Why Is He Always In High School?
Comic book characters obviously don't age along with the rest of the world. Current Batman comics don't take place in the 1940s, and their Bruce Wayne isn't shambling around at age 105. Writers' solutions to this range from periodically rebooting the characters to just not giving a shit. But movie Peter Parker seems to be living the weirdest version of this, doomed to repeat the same few awkward years of life forever, like the world's cruelest wizard curse.
In 2002's Spider-Man, Peter is in high school, but graduates in the same movie. In The Amazing Spider-Man films, Peter spends the whole first movie in high school before graduating at the beginning of the second one. And in the MCU, Peter starts out in tenth grade, which means at this rate, his high school days will be over when I'm long dead. Why can't we have a fully adult Spider-Man?
Well, to some it works best this way, because you get to empathize with him as he grows up, and also get to watch his clumsy learning curve. The MCU had him in high school because it helped to balance out the older heroes -- aka they needed someone young to carry the franchise, since Robert Downey Jr. won't want to be quipping with the X-Men when he's 70. But even though Spider-Man started as a teenager in the comics, Stan Lee had him graduate 28 issues in. He barely lasted three (real) years in that setting.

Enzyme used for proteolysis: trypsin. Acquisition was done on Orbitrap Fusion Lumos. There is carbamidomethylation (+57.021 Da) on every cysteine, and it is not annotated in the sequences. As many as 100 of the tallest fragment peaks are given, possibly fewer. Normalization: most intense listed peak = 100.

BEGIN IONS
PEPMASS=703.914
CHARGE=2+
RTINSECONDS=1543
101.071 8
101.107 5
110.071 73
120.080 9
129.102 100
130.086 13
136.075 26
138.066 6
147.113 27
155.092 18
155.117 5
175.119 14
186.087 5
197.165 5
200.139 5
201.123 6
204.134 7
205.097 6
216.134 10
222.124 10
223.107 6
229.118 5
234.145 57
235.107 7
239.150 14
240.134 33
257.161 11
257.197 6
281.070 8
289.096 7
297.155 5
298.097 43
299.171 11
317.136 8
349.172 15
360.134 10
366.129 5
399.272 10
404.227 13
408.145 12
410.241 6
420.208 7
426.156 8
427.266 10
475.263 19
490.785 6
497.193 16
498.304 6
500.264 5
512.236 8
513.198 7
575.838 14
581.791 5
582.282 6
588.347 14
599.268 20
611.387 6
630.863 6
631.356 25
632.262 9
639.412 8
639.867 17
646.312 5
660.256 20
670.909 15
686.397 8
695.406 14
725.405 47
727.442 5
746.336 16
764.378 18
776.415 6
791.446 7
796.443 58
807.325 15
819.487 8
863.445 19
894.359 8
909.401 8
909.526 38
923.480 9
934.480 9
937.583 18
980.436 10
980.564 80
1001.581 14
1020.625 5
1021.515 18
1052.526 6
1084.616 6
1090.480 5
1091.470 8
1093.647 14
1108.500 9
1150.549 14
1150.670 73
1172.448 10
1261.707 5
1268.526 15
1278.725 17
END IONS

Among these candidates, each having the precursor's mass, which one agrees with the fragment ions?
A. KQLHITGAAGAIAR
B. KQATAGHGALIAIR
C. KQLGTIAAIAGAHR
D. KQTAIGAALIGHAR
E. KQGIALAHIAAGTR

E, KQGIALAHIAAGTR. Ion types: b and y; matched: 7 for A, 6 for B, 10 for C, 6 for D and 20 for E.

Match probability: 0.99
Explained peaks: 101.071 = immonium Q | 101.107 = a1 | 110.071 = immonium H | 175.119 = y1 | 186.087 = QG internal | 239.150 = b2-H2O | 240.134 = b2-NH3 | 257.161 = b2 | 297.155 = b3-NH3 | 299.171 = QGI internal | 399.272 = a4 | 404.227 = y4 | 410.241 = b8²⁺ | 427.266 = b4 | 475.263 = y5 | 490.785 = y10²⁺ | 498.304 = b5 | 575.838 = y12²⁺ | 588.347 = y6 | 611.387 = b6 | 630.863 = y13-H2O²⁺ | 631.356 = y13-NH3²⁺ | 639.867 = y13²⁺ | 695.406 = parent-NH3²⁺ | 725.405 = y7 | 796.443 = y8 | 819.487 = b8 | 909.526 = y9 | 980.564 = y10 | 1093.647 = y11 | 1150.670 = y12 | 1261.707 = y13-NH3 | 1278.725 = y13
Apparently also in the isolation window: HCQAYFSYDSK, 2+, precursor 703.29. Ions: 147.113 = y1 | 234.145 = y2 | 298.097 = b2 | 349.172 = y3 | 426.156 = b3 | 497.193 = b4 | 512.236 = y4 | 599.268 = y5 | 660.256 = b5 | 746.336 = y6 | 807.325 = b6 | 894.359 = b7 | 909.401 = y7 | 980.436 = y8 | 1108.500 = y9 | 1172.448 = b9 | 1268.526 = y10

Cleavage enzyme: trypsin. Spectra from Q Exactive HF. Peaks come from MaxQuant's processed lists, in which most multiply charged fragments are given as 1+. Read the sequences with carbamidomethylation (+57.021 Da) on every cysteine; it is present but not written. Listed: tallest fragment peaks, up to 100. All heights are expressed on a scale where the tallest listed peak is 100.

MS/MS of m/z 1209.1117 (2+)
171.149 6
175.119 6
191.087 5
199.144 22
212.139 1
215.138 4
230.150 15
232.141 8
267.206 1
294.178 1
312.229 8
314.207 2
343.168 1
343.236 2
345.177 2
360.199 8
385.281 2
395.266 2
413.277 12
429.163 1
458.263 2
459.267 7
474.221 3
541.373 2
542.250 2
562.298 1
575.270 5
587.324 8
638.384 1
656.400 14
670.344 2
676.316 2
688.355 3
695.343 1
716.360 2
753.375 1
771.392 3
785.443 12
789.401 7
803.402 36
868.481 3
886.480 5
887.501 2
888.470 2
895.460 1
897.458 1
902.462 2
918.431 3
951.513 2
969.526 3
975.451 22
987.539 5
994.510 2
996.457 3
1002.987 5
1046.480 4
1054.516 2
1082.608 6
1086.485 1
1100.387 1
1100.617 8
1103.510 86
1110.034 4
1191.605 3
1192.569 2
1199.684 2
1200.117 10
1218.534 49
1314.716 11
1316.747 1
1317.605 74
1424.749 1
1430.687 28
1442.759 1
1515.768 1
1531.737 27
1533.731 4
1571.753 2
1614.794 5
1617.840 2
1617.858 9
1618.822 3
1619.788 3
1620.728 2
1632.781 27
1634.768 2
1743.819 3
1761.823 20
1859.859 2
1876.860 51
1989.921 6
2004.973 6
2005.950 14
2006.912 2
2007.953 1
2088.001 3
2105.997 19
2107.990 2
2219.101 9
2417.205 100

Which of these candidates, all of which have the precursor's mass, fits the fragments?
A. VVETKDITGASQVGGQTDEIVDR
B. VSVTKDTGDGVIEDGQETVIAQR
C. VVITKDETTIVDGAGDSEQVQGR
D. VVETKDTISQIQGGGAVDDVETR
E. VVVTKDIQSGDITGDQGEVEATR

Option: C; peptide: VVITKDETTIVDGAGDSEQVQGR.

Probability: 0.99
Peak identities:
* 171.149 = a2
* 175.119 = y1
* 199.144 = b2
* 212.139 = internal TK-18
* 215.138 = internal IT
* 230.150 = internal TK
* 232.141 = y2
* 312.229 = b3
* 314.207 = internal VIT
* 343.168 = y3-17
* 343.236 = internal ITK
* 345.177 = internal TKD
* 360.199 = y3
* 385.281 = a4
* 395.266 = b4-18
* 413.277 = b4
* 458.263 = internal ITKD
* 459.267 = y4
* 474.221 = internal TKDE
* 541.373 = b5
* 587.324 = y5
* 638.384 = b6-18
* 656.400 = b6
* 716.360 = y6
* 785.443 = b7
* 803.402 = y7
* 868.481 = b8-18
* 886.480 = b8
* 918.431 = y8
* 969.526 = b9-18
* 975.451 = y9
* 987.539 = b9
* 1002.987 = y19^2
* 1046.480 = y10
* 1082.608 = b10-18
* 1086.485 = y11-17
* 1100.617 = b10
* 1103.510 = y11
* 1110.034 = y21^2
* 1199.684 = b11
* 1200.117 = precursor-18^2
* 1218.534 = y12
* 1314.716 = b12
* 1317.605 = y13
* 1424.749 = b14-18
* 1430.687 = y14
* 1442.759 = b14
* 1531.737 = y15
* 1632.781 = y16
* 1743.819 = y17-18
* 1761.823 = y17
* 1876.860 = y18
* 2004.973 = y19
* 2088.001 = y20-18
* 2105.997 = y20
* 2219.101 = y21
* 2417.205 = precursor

So when Sam Raimi barely let Peter Parker get to Act 2 before jettisoning him the fuck out of Midtown High, he was being pretty comic accurate. Will the newest incarnation age alongside Tom Holland? If he lasts as long in his role as RDJ did in his, he'll be playing Spider-Man at 34. Will fans be OK with a Peter Parker technically old enough to have a teenager of his own? Or will de-aging CGI get so good that they can keep him a teenager until Holland is in his 50s?
Related: 3 Insane Spider-Man Movies You Won't Believe Almost Got Made
What's The Deal With Peter Parker's Parents?
Comic book parents don't tend to die of natural causes. Batman's and Daredevil's parents were gunned down in the street, and Superman's parents exploded so hard that they took a whole planet with them. So when we meet Spider-Man living with his aunt and uncle (until the latter is ALSO murdered), you don't question it. At this point, it'd almost be weirder if the parents were alive.